The twelve input ports to the redundancy system are numbered in succession P1 through P12, where the initial P indicates that the reference numeral refers to one of the ports of the redundancy system. The switches of the input switching network 100 are numbered S1 through S16, where the initial S indicates that the reference numeral refers to one of the switches. The switches of the mirror image output switching network 100' are numbered S1' through S16'. The output ports of the system are numbered P1' through P12'. The primary devices are numbered D1 through D12, where the initial D indicates that the reference numeral refers to one of the primary devices. The four reserve devices are numbered R3, R4, R9, and R10, where the initial R indicates that the reference numeral refers to one of the reserve devices. The particular numerical values in the reserve device numbers will be explained subsequently. The primary and reserve devices are identical in function so that any reserve device may be substituted for any primary device. However, where different channels operate at different frequencies as in many satellite communication systems, the devices may have different frequencies at which their operation is optimum.
The devices D1-D12, R3, R4, R9 and R10 may be as simple as a single component or as complicated as necessary for the particular system and may, for instance, each comprise a series connection of amplifiers, down converters and so forth. In the drawings, the devices D1-D12, R3, R4, R9, and R10, are illustrated as simple amplifiers for drawing clarity.
To simplify tracing of the active RF circuit paths in FIGS. 3 and 4, only those switch connections which are part of active RF circuit paths are shown in FIGS. 3 and 4. As shown in FIGS. 1C and 1D, each of the switches provides two circuit paths when it is in a transfer position, thus, each of the appendage switches S1, S2, S11, S12, S1', S2', S11' and S12' provides two circuit paths when it is in transfer position in which it is set in FIG. 3. However, in accordance with the above convention, only one of these two circuit paths is shown, in FIG. 3, since the omitted circuit paths are not part of any of the active RF circuit paths. Since switches S13-S16 and S13'-S16' are not part of any active RF circuit paths in FIG. 3, no specific positions are shown for these switches in that FIGURE.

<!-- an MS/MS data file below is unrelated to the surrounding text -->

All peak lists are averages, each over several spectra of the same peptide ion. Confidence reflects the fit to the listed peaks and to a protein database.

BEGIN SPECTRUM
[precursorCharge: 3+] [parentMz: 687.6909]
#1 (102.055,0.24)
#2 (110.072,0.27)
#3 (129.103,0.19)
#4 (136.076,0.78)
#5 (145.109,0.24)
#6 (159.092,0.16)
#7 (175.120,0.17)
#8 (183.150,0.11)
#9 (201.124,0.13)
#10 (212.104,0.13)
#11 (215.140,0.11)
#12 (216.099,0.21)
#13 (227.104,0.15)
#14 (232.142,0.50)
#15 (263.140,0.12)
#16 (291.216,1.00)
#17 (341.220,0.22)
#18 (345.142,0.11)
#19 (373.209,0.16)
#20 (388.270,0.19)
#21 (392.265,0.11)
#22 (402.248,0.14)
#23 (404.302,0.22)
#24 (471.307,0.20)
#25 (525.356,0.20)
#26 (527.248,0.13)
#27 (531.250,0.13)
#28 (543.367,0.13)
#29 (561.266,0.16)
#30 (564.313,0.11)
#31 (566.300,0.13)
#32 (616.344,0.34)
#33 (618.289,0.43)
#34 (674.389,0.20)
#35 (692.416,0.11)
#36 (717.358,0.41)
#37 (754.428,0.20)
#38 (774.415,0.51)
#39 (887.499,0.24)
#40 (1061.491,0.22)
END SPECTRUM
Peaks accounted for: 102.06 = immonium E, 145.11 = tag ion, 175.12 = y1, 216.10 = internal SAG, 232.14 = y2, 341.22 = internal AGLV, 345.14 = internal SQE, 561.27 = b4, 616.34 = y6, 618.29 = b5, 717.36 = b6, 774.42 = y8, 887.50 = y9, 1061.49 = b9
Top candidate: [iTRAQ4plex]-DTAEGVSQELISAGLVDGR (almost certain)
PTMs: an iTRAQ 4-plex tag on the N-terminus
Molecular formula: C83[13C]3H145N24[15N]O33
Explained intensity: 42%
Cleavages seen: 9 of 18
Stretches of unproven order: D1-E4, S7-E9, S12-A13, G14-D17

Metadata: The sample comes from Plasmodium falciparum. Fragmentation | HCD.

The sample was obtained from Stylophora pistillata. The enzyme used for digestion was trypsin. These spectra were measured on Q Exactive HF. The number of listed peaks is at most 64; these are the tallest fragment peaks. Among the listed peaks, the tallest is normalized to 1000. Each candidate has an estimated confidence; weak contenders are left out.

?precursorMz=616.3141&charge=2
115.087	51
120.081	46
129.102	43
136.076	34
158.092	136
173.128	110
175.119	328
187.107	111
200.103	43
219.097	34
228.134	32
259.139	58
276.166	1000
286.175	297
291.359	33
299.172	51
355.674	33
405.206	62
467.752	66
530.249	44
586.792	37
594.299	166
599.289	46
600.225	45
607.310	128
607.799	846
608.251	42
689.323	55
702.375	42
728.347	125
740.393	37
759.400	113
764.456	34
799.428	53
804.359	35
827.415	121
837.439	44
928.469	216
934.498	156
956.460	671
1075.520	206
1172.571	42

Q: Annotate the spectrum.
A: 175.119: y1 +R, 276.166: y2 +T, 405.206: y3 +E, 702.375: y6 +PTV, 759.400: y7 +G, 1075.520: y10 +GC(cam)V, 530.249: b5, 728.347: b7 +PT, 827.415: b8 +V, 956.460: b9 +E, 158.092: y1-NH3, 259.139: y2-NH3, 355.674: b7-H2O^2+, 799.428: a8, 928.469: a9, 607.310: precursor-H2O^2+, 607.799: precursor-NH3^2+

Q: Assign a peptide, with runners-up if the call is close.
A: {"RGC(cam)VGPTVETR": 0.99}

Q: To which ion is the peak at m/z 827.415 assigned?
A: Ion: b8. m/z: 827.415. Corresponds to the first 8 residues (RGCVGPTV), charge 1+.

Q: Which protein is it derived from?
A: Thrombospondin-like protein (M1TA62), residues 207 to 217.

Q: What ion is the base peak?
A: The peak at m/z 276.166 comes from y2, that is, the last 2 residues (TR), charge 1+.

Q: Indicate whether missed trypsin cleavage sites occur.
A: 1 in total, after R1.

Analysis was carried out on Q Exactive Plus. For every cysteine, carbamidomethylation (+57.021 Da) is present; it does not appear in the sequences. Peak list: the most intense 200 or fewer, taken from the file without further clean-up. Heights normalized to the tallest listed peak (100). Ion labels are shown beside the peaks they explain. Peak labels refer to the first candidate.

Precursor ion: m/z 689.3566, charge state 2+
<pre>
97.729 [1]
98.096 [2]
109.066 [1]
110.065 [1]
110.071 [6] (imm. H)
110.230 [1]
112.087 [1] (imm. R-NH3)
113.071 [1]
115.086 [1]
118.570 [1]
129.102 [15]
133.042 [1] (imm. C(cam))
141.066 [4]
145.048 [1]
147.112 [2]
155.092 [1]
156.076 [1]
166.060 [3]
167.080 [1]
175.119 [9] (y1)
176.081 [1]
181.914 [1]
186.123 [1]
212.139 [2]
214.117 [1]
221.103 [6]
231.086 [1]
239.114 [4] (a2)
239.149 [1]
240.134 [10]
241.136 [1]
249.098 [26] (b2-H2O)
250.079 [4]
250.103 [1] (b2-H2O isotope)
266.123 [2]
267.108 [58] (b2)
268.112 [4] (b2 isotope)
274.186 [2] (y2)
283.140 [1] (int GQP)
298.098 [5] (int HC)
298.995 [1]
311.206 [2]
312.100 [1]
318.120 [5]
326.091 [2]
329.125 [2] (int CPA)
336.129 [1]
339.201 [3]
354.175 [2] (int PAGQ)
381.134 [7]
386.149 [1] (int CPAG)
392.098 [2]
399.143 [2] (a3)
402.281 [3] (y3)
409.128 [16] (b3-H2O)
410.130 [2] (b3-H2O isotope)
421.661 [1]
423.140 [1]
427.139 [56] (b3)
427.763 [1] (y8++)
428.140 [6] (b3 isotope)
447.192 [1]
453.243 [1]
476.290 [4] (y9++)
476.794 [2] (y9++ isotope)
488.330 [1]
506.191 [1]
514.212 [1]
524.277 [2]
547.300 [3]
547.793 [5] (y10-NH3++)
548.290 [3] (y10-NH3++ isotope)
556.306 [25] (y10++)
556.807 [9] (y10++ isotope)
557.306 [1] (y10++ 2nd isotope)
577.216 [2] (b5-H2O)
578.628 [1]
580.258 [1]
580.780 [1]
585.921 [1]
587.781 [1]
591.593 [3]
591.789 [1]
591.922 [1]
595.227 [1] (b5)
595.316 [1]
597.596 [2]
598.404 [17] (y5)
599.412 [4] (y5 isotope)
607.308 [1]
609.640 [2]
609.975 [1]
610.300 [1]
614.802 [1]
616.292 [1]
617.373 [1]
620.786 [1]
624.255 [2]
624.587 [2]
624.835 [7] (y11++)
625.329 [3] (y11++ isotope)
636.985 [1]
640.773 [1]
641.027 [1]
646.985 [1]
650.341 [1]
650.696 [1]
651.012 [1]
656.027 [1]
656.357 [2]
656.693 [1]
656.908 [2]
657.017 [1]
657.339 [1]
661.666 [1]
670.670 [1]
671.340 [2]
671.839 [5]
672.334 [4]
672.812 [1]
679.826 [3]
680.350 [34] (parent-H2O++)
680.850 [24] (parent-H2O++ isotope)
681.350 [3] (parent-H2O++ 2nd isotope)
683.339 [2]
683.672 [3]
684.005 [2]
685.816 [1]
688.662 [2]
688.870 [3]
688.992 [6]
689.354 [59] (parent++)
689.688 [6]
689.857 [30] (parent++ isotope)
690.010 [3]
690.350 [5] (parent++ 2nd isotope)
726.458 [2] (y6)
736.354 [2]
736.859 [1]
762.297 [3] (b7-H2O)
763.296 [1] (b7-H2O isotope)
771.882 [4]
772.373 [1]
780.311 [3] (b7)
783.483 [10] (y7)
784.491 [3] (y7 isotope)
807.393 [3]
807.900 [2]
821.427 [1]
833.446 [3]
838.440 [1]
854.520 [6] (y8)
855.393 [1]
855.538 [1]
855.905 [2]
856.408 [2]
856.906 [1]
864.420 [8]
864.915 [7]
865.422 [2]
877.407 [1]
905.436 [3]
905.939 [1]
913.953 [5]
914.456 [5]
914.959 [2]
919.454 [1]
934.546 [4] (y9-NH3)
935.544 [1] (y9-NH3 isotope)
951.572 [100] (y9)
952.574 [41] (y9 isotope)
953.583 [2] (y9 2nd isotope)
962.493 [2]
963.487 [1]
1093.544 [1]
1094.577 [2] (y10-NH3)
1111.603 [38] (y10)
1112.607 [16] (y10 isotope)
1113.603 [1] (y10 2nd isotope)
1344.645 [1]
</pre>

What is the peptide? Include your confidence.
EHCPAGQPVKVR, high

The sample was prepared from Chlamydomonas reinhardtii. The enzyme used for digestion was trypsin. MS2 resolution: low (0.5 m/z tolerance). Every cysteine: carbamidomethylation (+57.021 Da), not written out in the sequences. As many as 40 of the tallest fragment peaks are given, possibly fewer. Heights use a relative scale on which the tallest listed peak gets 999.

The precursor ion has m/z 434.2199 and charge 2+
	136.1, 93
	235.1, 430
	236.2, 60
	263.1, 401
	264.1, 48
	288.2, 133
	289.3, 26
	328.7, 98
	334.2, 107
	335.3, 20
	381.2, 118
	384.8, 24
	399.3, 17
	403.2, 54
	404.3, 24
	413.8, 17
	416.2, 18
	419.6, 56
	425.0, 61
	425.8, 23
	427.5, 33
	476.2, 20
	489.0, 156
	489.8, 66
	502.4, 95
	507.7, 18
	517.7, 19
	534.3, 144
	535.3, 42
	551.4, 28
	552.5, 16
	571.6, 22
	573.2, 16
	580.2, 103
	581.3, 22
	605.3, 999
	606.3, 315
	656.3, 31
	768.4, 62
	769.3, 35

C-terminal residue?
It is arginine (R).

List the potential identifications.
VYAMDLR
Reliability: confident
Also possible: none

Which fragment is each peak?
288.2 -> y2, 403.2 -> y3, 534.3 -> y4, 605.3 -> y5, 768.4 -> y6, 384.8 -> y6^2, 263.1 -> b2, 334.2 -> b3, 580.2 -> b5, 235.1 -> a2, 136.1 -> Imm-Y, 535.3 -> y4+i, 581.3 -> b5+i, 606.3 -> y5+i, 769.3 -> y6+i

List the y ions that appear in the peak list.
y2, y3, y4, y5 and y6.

The input switch network 100 as illustrated in FIGS. 2-4 has an upper section 120 and a lower section 124 in the FIGURES. In the twelve channel, sixteen device embodiment shown in FIGS. 2 and 3 each of the sections includes eight of the sixteen input switches. The odd-numbered switches (S1, S3, S5, S7, S9, S11, S13 and S15) are in the upper section 120 and the even numbered switches are in the lower section 124. Within section 120 six of its eight switches (S3, S5, S7, S9, S13 and S15) are connected, via their even-numbered ports to form a ring 122. These six switches are connected in the order S3, S7, S15, S9, S5, S13 back to S3 to close the ring 122. Port 4 of switch S3 is connected to port 2 of switch S7, port 4 of switch S7 is connected to port 2 of switch S15, port 4 of switch S15 is connected to port 4 of switch S9, port 2 of switch S9 is connected to port 4 of switch S5, port 2 of switch S5 is connected to port 2 of switch S13 and port 4 of switch S13 is connected to port 2 of switch S3. The other two switches (S1 and S11) are connected as appendages to ring 122 and are therefore referred to as appendage switches.